The Kwiatkowski Lab has many research interests, including the human genetic disease tuberous sclerosis complex (TSC) and all of its related tumors and manifestations; the mTOR signaling pathway and its role in tumor development; thoracic, renal, and bladder cancers. We also have a broad interest in cancer genetics, with past major roles in several NCI TCGA (The Cancer Genome Atlas) projects, including lung, kidney, bladder cancer, and mesothelioma analyses. We have trained over 70 individuals in the lab, ranging from high school students to post-doctoral fellows, over 10 of whom are now professors at major academic institutions. The lab currently consists of 3 Instructors, 3 post-doctoral fellows, five students working remotely due to the pandemic, with a visiting scientist about to arrive.
I am also a practicing thoracic oncologist, have been a member of the Lung Cancer Mutation Consortium executive committee for 10 years, and am site PI for one thoracic oncology protocol at DFCI.
Our lab is best known for the identification of the TSC1 gene, and a long series of pioneering genetic studies in TSC, including the use of massively parallel sequencing and computational methods to identify mosaic mutations in TSC1/TSC2 in most TSC individuals in whom previous efforts had been unsuccessful at mutation identification, and recent elucidation of the frequency of polyclonal TSC lesion development using a novel homegrown mutation identification method that can detect mutation allele frequencies as low as 0.01%. However, there have also been major human cancer genetic studies on a variety of cancer types.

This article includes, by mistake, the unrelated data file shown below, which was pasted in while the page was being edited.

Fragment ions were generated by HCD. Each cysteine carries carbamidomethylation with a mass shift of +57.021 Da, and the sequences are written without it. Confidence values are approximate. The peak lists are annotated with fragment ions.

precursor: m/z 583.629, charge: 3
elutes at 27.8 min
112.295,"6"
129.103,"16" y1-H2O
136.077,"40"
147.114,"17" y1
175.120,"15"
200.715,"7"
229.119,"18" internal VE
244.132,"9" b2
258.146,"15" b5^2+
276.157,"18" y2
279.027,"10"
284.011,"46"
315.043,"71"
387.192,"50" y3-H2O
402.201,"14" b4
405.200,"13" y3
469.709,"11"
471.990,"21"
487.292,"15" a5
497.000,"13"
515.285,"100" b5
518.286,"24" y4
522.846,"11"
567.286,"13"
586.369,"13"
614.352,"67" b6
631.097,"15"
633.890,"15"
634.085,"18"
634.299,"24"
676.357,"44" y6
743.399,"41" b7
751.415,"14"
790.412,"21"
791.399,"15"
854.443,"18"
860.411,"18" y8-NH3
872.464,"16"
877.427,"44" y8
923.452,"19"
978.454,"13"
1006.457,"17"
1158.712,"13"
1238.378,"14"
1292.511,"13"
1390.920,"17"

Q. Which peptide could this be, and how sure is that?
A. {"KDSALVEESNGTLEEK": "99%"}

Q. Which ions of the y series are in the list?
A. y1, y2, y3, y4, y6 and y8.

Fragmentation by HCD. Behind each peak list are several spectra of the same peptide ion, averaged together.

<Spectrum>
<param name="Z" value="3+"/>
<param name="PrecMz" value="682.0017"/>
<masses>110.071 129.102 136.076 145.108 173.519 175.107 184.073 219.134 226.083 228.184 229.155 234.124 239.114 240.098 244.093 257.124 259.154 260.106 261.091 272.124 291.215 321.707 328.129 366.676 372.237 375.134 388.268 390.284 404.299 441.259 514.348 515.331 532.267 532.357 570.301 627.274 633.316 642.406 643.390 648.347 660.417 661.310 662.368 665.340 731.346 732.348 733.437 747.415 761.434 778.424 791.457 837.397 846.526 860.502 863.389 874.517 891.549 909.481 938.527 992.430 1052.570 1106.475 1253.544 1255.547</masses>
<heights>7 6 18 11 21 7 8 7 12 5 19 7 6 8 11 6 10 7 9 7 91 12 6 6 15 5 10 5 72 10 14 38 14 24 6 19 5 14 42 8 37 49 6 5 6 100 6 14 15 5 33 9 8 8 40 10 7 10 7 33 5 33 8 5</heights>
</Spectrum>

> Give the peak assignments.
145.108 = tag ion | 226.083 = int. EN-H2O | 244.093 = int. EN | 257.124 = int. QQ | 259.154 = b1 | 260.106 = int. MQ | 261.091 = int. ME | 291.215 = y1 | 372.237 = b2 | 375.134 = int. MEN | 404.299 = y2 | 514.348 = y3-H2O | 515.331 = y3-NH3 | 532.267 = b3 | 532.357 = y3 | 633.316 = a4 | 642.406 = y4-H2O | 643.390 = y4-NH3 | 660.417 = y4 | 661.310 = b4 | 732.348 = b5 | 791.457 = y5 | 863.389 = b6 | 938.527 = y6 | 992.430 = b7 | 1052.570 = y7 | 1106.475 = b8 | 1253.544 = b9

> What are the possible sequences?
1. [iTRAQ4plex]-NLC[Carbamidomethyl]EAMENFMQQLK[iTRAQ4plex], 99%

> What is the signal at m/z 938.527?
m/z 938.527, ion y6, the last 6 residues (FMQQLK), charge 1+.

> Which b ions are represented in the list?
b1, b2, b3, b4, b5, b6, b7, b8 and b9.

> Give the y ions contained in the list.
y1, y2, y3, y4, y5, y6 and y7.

We use a variety of approaches in our work, with a primary focus on genetics, epigenetics, and computational analyses, but also heavy use of cell culture, pathway analyses, mouse models, and human pathology investigation. The fundamental mission is to 1) improve our understanding of mechanisms of disease development in TSC and related conditions, with the premise that such understanding will lead to therapeutic discovery; 2) extend this understanding to the common cancers (kidney, bladder, PEComa) in which Tsc1/TSC2/MTOR mutations are frequently seen; and 3) pursue continually evolving cancer genetic studies broadly.